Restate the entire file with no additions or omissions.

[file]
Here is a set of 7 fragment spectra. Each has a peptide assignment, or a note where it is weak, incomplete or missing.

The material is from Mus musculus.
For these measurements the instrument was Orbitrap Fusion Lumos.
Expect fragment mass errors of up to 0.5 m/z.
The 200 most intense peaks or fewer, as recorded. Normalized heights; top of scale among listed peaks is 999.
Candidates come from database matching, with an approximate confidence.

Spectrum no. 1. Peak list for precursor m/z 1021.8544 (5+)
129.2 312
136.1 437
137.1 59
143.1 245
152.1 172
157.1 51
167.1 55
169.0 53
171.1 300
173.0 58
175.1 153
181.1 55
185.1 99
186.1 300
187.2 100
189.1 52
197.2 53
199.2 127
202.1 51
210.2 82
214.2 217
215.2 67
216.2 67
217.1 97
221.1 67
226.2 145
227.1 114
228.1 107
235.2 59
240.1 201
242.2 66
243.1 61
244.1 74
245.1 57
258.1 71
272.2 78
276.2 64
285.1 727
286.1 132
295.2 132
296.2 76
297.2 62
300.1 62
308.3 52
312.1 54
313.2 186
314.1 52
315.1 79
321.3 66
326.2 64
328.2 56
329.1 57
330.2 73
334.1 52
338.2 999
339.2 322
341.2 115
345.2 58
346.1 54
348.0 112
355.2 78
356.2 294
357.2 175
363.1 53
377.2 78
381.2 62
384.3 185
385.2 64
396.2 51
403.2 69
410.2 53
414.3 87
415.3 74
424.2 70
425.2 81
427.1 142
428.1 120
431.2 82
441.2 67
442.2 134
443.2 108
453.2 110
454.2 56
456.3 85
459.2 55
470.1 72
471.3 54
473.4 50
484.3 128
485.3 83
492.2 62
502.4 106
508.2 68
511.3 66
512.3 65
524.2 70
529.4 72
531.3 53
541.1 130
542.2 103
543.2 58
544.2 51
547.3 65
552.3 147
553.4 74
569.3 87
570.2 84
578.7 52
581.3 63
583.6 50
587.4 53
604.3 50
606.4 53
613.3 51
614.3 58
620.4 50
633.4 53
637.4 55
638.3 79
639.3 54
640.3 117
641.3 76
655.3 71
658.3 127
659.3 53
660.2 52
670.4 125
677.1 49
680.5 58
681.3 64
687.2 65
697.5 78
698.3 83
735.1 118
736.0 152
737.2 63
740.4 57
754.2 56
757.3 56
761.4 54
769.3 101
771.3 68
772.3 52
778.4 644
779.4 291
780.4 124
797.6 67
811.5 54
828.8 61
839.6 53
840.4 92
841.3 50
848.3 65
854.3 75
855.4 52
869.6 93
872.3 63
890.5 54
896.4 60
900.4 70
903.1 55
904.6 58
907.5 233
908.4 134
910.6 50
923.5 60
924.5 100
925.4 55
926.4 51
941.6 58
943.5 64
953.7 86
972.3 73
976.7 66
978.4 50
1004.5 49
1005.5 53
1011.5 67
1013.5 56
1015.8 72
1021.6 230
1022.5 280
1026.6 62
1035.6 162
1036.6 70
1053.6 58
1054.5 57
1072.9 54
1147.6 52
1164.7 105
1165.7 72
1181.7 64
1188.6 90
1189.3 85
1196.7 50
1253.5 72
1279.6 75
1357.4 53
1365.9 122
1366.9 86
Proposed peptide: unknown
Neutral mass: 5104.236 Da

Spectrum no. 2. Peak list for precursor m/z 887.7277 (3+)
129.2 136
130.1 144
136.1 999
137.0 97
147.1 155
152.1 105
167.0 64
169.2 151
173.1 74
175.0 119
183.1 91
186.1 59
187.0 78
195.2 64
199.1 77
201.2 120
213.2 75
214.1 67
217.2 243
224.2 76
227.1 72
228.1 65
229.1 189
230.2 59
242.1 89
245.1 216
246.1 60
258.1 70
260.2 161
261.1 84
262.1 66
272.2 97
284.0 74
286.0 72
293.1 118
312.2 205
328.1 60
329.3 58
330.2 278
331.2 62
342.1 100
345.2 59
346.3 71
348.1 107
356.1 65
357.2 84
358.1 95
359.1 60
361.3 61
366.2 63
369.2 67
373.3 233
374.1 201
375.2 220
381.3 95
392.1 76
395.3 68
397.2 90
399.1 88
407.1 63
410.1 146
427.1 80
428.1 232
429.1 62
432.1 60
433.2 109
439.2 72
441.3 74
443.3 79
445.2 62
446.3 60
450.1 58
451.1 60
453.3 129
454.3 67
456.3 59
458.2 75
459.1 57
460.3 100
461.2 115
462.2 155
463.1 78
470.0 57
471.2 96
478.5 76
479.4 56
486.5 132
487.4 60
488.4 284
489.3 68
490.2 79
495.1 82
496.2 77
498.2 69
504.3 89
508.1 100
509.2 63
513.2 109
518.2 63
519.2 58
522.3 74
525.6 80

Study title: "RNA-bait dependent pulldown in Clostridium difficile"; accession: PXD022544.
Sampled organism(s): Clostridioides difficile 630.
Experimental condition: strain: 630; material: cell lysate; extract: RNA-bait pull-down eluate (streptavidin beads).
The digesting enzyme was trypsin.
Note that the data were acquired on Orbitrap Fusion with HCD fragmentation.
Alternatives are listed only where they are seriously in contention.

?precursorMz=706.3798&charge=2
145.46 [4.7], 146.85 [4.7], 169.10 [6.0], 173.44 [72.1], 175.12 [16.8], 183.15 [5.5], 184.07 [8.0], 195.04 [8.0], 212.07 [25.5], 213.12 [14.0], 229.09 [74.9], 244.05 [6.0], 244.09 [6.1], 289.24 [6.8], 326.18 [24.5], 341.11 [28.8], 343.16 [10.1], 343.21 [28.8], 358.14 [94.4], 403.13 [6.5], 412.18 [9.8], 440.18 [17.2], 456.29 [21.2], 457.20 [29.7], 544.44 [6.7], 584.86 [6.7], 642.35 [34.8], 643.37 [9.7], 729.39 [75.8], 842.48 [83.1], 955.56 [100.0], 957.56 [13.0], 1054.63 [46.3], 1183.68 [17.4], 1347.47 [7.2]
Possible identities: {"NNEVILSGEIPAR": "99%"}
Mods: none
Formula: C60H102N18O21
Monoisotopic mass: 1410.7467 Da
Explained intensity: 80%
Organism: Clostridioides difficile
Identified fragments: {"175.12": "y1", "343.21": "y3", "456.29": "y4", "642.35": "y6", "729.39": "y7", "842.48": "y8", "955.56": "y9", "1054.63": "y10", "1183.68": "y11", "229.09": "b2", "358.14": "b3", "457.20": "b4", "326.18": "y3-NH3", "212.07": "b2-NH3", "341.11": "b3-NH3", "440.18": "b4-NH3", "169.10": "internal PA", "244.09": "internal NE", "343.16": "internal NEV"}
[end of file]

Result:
Here is a set of 7 fragment spectra. Each has a peptide assignment, or a note where it is weak, incomplete or missing.

The material is from Mus musculus.
For these measurements the instrument was Orbitrap Fusion Lumos.
Expect fragment mass errors of up to 0.5 m/z.
The 200 most intense peaks or fewer, as recorded. Normalized heights; top of scale among listed peaks is 999.
Candidates come from database matching, with an approximate confidence.

Spectrum no. 1. Peak list for precursor m/z 1021.8544 (5+)
129.2 312
136.1 437
137.1 59
143.1 245
152.1 172
157.1 51
167.1 55
169.0 53
171.1 300
173.0 58
175.1 153
181.1 55
185.1 99
186.1 300
187.2 100
189.1 52
197.2 53
199.2 127
202.1 51
210.2 82
214.2 217
215.2 67
216.2 67
217.1 97
221.1 67
226.2 145
227.1 114
228.1 107
235.2 59
240.1 201
242.2 66
243.1 61
244.1 74
245.1 57
258.1 71
272.2 78
276.2 64
285.1 727
286.1 132
295.2 132
296.2 76
297.2 62
300.1 62
308.3 52
312.1 54
313.2 186
314.1 52
315.1 79
321.3 66
326.2 64
328.2 56
329.1 57
330.2 73
334.1 52
338.2 999
339.2 322
341.2 115
345.2 58
346.1 54
348.0 112
355.2 78
356.2 294
357.2 175
363.1 53
377.2 78
381.2 62
384.3 185
385.2 64
396.2 51
403.2 69
410.2 53
414.3 87
415.3 74
424.2 70
425.2 81
427.1 142
428.1 120
431.2 82
441.2 67
442.2 134
443.2 108
453.2 110
454.2 56
456.3 85
459.2 55
470.1 72
471.3 54
473.4 50
484.3 128
485.3 83
492.2 62
502.4 106
508.2 68
511.3 66
512.3 65
524.2 70
529.4 72
531.3 53
541.1 130
542.2 103
543.2 58
544.2 51
547.3 65
552.3 147
553.4 74
569.3 87
570.2 84
578.7 52
581.3 63
583.6 50
587.4 53
604.3 50
606.4 53
613.3 51
614.3 58
620.4 50
633.4 53
637.4 55
638.3 79
639.3 54
640.3 117
641.3 76
655.3 71
658.3 127
659.3 53
660.2 52
670.4 125
677.1 49
680.5 58
681.3 64
687.2 65
697.5 78
698.3 83
735.1 118
736.0 152
737.2 63
740.4 57
754.2 56
757.3 56
761.4 54
769.3 101
771.3 68
772.3 52
778.4 644
779.4 291
780.4 124
797.6 67
811.5 54
828.8 61
839.6 53
840.4 92
841.3 50
848.3 65
854.3 75
855.4 52
869.6 93
872.3 63
890.5 54
896.4 60
900.4 70
903.1 55
904.6 58
907.5 233
908.4 134
910.6 50
923.5 60
924.5 100
925.4 55
926.4 51
941.6 58
943.5 64
953.7 86
972.3 73
976.7 66
978.4 50
1004.5 49
1005.5 53
1011.5 67
1013.5 56
1015.8 72
1021.6 230
1022.5 280
1026.6 62
1035.6 162
1036.6 70
1053.6 58
1054.5 57
1072.9 54
1147.6 52
1164.7 105
1165.7 72
1181.7 64
1188.6 90
1189.3 85
1196.7 50
1253.5 72
1279.6 75
1357.4 53
1365.9 122
1366.9 86
Proposed peptide: unknown
Neutral mass: 5104.236 Da

Spectrum no. 2. Peak list for precursor m/z 887.7277 (3+)
129.2 136
130.1 144
136.1 999
137.0 97
147.1 155
152.1 105
167.0 64
169.2 151
173.1 74
175.0 119
183.1 91
186.1 59
187.0 78
195.2 64
199.1 77
201.2 120
213.2 75
214.1 67
217.2 243
224.2 76
227.1 72
228.1 65
229.1 189
230.2 59
242.1 89
245.1 216
246.1 60
258.1 70
260.2 161
261.1 84
262.1 66
272.2 97
284.0 74
286.0 72
293.1 118
312.2 205
328.1 60
329.3 58
330.2 278
331.2 62
342.1 100
345.2 59
346.3 71
348.1 107
356.1 65
357.2 84
358.1 95
359.1 60
361.3 61
366.2 63
369.2 67
373.3 233
374.1 201
375.2 220
381.3 95
392.1 76
395.3 68
397.2 90
399.1 88
407.1 63
410.1 146
427.1 80
428.1 232
429.1 62
432.1 60
433.2 109
439.2 72
441.3 74
443.3 79
445.2 62
446.3 60
450.1 58
451.1 60
453.3 129
454.3 67
456.3 59
458.2 75
459.1 57
460.3 100
461.2 115
462.2 155
463.1 78
470.0 57
471.2 96
478.5 76
479.4 56
486.5 132
487.4 60
488.4 284
489.3 68
490.2 79
495.1 82
496.2 77
498.2 69
504.3 89
508.1 100
509.2 63
513.2 109
518.2 63
519.2 58
522.3 74
525.6 80

Study title: "RNA-bait dependent pulldown in Clostridium difficile"; accession: PXD022544.
Sampled organism(s): Clostridioides difficile 630.
Experimental condition: strain: 630; material: cell lysate; extract: RNA-bait pull-down eluate (streptavidin beads).
The digesting enzyme was trypsin.
Note that the data were acquired on Orbitrap Fusion with HCD fragmentation.
Alternatives are listed only where they are seriously in contention.

?precursorMz=706.3798&charge=2
145.46 [4.7], 146.85 [4.7], 169.10 [6.0], 173.44 [72.1], 175.12 [16.8], 183.15 [5.5], 184.07 [8.0], 195.04 [8.0], 212.07 [25.5], 213.12 [14.0], 229.09 [74.9], 244.05 [6.0], 244.09 [6.1], 289.24 [6.8], 326.18 [24.5], 341.11 [28.8], 343.16 [10.1], 343.21 [28.8], 358.14 [94.4], 403.13 [6.5], 412.18 [9.8], 440.18 [17.2], 456.29 [21.2], 457.20 [29.7], 544.44 [6.7], 584.86 [6.7], 642.35 [34.8], 643.37 [9.7], 729.39 [75.8], 842.48 [83.1], 955.56 [100.0], 957.56 [13.0], 1054.63 [46.3], 1183.68 [17.4], 1347.47 [7.2]
Possible identities: {"NNEVILSGEIPAR": "99%"}
Mods: none
Formula: C60H102N18O21
Monoisotopic mass: 1410.7467 Da
Explained intensity: 80%
Organism: Clostridioides difficile
Identified fragments: {"175.12": "y1", "343.21": "y3", "456.29": "y4", "642.35": "y6", "729.39": "y7", "842.48": "y8", "955.56": "y9", "1054.63": "y10", "1183.68": "y11", "229.09": "b2", "358.14": "b3", "457.20": "b4", "326.18": "y3-NH3", "212.07": "b2-NH3", "341.11": "b3-NH3", "440.18": "b4-NH3", "169.10": "internal PA", "244.09": "internal NE", "343.16": "internal NEV"}